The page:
Read e-book online A Guide to Amphibians and Reptiles (Stokes Nature Guides) PDF

By Thomas F. Tyning

ISBN-10: 0316817198

ISBN-13: 9780316817196

With this 'Guide to Amphibians and Reptiles', you could detect and comprehend the lives of universal frogs, salamanders, alligators, snakes, turtles, and lizards to an volume that hasn't ever been attainable, throughout the exact behavior-watching technique of the Stokes Nature courses.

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The situation becomes very serious when the lizard has been detected by a predator and escape is impossible. At least two species, Bose's monitor and the rough-necked monitor, are reported to feign death with eyes wide open (Schmidt 1919; Horn & Petters 1982). However not one of over 250 Bosc's monitors that we have caught in Ghana has attempted to use this ruse, suggesting that the behaviour occurs only in certain populations or amongst certain age groups. Perhaps playing dead is used only in response to attack by certain predators, most would be as happy to eat a dead lizard as a living one.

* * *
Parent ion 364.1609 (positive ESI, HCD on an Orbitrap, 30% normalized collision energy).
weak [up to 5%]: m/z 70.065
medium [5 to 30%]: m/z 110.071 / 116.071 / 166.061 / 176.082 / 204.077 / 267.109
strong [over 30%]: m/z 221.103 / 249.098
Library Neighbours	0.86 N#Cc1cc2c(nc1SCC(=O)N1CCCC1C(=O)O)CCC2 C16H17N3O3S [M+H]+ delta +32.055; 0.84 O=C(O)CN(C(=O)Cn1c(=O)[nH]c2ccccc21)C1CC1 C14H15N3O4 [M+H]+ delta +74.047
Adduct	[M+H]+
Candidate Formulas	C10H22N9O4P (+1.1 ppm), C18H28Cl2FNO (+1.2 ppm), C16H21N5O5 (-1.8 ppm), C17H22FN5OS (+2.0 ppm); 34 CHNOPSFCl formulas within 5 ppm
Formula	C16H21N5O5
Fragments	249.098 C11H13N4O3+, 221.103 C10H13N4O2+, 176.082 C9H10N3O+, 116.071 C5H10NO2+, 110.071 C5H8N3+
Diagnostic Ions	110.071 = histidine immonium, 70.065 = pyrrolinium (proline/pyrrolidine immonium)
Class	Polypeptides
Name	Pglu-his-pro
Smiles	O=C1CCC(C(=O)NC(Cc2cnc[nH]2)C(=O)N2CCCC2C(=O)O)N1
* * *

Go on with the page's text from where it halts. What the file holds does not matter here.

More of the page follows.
Other large monitors produce small clutches of eggs that may require longer incubation and hatch into much larger offspring. Even among dwarf monitors clutch size varies by several magnitudes. Females may accumulate the energy used for egg production as fat whilst food is abundant and make the eggs during periods of relative inactivity. In other species egg production does not appear to rely on large fat reserves. Whether a monitor can make a full clutch of eggs depends on the amount of energy she can afford to invest in them.

The pads may be an aid to climbing or they may secrete chemicals of an odoriferous nature (Mitchell 1955; Horn & Schurer 197X; Greene 19~6). TAIL The tail of a monitor lizard is truly a mUlti-purpose organ. The base can hold an enormous amount of fat which may be utilised when food is scarce. It is a very efficient weapon when used as a whip and can be deployed with great force. In aquatic monitors the tail is used to propel the animal through the water, in burrowing species it is often used to block the burrow entrance, whilst in arboreal species it aids balance and in several species it is able to grip like an extra limb.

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A Guide to Amphibians and Reptiles (Stokes Nature Guides) by Thomas F. Tyning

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